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Makkah governor receives report on efforts to correct the status of Burmese expats

Makkah Gov. Prince Khaled Al-Faisal
JEDDAH: Makkah Gov. Prince Khaled Al-Faisal, adviser to King Salman, received in his office in Jeddah the final report on the work of the standing committee to correct the status of Burmese expats.
The report which Prince Khaled Al-Faisal received from Prince Faisal bin Mohammad, deputy governor for rights affairs and chairman of the standing committee to correct the status of the Burmese, said that more than 190,000 free residence cards, valid for four years, were distributed. The residence permits were issued on sponsorships of companies and institutions and individuals. There were also exemptions from the accumulated fines resulting from non-renewal of residencies for many years because of their inability to renew their passports, or being unable to cancel runaway reports against them.
The report also noted that 7,428 Burmese beneficiaries were referred to the Personal Status Court to prove marriage, parenthood and child support issues.
It further indicated that the Ministry of Labor and Social Development branch in Makkah participated in correcting the status of laborers, including changing the professions, calculating the Burmese worker as only a quarter against the foreign workers in the Nitaqat program, and maintaining Burmese maids on sponsorships of their families. The status changes also included exempting workers from the transfer of their sponsorships to the enterprises where they want to work.
The report also showed that more than 83,000 beneficiaries received vaccinations against tuberculosis, meningitis, seasonal influenza and tetanus at the medical centers at the correction status headquarters. An estimated 750 cases of illnesses were transferred from the emergency medical centers to hospitals in Makkah.
The medical team in charge of work at the correction headquarters received a bus and an ambulance, said the report.
Health Affairs in the region also treated 2,257 cases infected with hepatitis B or C, in addition to other medical conditions at a cost estimated at SR25 million. The total cost of medical treatment and preventive services provided for the Burmese community was estimated at SR782 million.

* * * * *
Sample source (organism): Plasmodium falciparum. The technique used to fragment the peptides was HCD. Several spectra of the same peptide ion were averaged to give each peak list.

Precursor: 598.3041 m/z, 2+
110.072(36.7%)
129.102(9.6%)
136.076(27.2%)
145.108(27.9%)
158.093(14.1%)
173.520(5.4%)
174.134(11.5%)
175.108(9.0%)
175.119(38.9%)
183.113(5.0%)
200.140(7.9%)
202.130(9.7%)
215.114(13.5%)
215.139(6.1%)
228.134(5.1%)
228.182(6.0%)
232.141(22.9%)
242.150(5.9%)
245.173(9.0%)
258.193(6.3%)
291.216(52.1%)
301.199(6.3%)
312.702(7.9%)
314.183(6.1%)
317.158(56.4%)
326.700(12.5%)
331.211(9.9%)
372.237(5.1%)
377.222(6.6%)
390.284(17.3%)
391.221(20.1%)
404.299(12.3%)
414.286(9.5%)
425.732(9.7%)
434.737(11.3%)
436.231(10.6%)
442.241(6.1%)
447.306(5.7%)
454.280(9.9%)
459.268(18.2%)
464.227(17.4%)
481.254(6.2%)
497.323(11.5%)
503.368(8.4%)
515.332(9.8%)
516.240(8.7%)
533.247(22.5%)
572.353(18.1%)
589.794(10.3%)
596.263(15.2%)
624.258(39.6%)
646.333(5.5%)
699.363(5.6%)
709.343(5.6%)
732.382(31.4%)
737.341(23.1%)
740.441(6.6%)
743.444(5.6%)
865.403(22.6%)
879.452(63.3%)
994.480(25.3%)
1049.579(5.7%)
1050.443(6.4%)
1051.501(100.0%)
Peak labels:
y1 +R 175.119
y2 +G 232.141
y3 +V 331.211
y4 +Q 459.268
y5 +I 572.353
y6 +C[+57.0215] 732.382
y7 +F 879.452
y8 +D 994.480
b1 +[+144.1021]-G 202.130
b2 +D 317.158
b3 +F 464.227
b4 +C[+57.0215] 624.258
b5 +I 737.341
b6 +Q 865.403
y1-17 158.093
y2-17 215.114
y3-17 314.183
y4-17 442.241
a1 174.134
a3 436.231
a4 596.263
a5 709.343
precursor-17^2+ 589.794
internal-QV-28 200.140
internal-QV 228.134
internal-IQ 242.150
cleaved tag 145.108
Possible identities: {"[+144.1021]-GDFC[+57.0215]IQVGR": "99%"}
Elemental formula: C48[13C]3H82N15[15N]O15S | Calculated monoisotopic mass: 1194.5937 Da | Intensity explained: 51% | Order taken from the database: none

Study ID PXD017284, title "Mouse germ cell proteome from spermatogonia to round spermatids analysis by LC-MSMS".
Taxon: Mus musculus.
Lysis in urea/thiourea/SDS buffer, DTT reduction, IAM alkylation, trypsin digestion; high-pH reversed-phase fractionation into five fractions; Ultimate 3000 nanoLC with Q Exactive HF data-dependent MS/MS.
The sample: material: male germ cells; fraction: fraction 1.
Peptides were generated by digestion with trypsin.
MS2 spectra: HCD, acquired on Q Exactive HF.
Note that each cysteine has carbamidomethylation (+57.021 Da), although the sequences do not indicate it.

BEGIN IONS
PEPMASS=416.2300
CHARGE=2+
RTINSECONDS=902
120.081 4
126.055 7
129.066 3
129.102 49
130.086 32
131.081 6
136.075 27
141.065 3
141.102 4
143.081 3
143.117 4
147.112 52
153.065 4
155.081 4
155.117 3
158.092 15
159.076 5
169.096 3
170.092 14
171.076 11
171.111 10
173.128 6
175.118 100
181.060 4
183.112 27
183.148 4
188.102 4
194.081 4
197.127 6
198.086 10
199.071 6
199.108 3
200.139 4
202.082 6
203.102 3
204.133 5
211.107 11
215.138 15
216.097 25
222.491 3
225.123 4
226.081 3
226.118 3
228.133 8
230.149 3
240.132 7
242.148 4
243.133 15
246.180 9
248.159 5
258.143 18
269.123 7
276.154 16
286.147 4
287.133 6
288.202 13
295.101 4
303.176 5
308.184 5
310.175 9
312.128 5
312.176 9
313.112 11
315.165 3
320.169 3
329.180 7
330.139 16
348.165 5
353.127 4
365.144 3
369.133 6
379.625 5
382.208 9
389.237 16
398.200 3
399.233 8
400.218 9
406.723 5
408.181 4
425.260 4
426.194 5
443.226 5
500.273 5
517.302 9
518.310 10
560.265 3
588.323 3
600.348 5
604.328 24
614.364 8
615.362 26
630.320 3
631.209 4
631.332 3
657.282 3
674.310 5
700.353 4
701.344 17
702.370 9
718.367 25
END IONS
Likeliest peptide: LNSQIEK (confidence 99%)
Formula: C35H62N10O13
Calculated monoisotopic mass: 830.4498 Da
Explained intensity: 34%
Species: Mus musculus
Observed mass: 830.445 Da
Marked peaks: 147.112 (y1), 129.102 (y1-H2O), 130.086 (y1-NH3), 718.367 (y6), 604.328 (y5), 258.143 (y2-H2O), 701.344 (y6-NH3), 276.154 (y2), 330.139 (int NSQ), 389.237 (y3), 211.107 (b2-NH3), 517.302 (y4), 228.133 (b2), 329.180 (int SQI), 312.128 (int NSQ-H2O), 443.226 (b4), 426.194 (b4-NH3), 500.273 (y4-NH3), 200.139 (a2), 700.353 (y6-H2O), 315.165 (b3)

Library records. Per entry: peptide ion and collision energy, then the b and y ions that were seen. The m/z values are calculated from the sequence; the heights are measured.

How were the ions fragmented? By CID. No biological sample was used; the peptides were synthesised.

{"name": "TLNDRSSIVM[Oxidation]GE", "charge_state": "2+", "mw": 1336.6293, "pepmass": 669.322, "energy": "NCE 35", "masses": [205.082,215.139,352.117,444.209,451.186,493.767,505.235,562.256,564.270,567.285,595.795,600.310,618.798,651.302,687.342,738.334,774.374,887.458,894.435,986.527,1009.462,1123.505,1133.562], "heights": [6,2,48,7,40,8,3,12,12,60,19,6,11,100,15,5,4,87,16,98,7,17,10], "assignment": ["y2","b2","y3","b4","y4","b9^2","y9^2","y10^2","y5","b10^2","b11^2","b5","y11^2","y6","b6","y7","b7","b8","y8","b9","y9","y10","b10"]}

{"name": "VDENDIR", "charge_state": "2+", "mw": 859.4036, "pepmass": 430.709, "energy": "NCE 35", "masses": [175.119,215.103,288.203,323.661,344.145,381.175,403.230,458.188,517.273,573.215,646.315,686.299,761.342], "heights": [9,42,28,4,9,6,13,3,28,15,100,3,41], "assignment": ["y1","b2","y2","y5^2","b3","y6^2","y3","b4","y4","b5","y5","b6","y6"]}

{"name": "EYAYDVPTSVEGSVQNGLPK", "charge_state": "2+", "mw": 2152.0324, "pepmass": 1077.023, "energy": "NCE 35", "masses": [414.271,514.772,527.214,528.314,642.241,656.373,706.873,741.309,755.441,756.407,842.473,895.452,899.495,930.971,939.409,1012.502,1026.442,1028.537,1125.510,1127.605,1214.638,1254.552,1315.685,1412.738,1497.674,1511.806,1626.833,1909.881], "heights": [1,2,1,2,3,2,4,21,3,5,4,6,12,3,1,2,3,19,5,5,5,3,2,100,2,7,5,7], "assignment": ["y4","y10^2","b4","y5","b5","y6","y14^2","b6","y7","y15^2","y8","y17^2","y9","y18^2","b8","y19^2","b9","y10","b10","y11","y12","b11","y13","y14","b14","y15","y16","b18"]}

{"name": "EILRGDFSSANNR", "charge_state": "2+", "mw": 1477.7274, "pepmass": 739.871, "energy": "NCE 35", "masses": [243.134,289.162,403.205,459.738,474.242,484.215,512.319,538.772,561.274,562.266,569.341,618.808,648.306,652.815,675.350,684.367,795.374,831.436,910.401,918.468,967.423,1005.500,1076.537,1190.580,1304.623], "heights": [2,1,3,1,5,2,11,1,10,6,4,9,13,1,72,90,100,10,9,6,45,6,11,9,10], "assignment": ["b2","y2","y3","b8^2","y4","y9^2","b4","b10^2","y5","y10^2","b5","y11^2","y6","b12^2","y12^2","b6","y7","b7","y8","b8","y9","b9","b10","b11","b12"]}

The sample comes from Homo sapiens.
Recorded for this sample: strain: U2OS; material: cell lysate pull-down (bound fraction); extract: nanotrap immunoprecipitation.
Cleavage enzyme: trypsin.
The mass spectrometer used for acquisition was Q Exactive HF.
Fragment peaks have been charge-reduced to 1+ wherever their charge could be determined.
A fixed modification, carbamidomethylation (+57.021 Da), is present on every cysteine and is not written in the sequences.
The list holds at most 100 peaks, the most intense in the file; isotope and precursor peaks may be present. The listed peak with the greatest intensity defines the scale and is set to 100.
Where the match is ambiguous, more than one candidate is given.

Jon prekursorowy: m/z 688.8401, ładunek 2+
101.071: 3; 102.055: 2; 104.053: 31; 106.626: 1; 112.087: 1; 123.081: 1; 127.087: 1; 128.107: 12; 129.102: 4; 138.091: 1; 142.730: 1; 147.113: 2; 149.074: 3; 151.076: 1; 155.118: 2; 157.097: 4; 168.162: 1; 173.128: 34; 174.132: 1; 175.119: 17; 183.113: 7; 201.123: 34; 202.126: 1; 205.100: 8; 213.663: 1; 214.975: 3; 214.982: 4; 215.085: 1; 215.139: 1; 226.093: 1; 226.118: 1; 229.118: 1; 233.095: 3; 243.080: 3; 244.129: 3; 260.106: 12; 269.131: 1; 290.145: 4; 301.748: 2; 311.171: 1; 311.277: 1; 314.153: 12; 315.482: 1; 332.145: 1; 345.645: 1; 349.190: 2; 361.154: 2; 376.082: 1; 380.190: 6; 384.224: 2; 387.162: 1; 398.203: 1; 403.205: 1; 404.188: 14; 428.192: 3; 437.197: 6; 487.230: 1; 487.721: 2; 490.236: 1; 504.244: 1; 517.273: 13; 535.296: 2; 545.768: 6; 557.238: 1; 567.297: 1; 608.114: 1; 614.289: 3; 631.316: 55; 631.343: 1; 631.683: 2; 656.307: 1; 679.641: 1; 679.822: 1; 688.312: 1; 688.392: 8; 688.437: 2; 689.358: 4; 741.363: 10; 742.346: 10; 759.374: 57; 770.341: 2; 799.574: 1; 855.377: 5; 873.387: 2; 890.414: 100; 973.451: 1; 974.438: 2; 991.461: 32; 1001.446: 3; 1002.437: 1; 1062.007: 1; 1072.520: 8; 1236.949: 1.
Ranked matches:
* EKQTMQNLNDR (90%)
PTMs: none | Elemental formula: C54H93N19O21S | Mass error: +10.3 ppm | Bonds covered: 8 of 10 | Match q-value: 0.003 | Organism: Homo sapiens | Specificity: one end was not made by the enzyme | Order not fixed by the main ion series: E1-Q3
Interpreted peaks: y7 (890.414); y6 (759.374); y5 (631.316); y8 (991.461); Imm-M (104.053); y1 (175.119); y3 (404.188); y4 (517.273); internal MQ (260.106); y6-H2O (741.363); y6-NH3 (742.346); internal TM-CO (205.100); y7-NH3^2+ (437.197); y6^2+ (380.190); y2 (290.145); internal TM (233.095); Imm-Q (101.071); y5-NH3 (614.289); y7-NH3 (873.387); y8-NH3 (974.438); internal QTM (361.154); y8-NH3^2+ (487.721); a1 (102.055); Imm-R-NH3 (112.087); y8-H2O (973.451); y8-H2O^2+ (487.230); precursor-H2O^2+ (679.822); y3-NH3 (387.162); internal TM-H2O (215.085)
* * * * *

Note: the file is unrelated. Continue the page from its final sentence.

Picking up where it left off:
The report noted the Myanmar community charitable schools’ status in Makkah was corrected, with about 121 schools, and that the students have all been enrolled in the three stages— primary, intermediate and secondary study levels— a total of 62,650 students. It said that university scholarships for outstanding students were also granted to about 1,307 students.
The report reported that free meals were served for a total of 1,500 meals per day throughout the correction period, as well as water supplies, approximately 2,000 water containers daily.
Finally, the report said that free health care services were also provided through the Zamzam Health Services Association and Shifa Association for 11,682 beneficiaries.
JEDDAH: Makkah Gov. Prince Khaled Al-Faisal, adviser to King Salman, received in his office in Jeddah the final report on the work of the standing committee to correct the status of Burmese expats.
The report which Prince Khaled Al-Faisal received from Prince Faisal bin Mohammad, deputy governor for rights affairs and chairman of the standing committee to correct the status of the Burmese, said that more than 190,000 free residence cards, valid for four years, were distributed. The residence permits were issued on sponsorships of companies and institutions and individuals. There were also exemptions from the accumulated fines resulting from non-renewal of residencies for many years because of their inability to renew their passports, or being unable to cancel runaway reports against them.
The report also noted that 7,428 Burmese beneficiaries were referred to the Personal Status Court to prove marriage, parenthood and child support issues.
It further indicated that the Ministry of Labor and Social Development branch in Makkah participated in correcting the status of laborers, including changing the professions, calculating the Burmese worker as only a quarter against the foreign workers in the Nitaqat program, and maintaining Burmese maids on sponsorships of their families. The status changes also included exempting workers from the transfer of their sponsorships to the enterprises where they want to work.
The report also showed that more than 83,000 beneficiaries received vaccinations against tuberculosis, meningitis, seasonal influenza and tetanus at the medical centers at the correction status headquarters. An estimated 750 cases of illnesses were transferred from the emergency medical centers to hospitals in Makkah.
The medical team in charge of work at the correction headquarters received a bus and an ambulance, said the report.
Health Affairs in the region also treated 2,257 cases infected with hepatitis B or C, in addition to other medical conditions at a cost estimated at SR25 million. The total cost of medical treatment and preventive services provided for the Burmese community was estimated at SR782 million.
The report noted the Myanmar community charitable schools’ status in Makkah was corrected, with about 121 schools, and that the students have all been enrolled in the three stages— primary, intermediate and secondary study levels— a total of 62,650 students. It said that university scholarships for outstanding students were also granted to about 1,307 students.
The report reported that free meals were served for a total of 1,500 meals per day throughout the correction period, as well as water supplies, approximately 2,000 water containers daily.
Finally, the report said that free health care services were also provided through the Zamzam Health Services Association and Shifa Association for 11,682 beneficiaries.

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